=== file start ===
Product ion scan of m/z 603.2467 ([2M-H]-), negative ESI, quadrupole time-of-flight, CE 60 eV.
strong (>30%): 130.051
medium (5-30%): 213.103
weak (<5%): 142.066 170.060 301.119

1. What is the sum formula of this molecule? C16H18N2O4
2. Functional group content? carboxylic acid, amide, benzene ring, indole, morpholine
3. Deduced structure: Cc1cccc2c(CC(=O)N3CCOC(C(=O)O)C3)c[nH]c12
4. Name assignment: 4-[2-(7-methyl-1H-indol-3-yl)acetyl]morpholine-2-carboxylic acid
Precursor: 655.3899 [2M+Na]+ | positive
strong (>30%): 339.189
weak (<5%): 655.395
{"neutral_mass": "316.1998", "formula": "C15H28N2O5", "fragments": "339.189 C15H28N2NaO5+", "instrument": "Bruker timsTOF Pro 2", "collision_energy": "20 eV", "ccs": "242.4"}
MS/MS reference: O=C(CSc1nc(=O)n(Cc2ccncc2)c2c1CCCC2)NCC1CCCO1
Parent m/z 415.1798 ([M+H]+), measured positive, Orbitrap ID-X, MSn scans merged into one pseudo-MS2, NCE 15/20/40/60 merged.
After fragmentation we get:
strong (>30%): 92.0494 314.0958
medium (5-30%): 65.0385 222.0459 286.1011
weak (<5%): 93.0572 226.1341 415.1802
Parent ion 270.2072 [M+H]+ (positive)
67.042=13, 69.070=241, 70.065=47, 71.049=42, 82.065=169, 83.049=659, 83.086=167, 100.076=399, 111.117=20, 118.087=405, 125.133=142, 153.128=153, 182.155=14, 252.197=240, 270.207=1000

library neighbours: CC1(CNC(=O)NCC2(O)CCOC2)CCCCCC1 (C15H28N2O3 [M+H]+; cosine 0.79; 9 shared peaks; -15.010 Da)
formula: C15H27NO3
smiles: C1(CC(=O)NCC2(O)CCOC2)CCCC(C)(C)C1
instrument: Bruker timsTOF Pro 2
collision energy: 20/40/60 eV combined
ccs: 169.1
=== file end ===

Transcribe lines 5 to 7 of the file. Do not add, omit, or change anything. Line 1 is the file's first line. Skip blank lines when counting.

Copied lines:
1. What is the sum formula of this molecule? C16H18N2O4
2. Functional group content? carboxylic acid, amide, benzene ring, indole, morpholine
3. Deduced structure: Cc1cccc2c(CC(=O)N3CCOC(C(=O)O)C3)c[nH]c12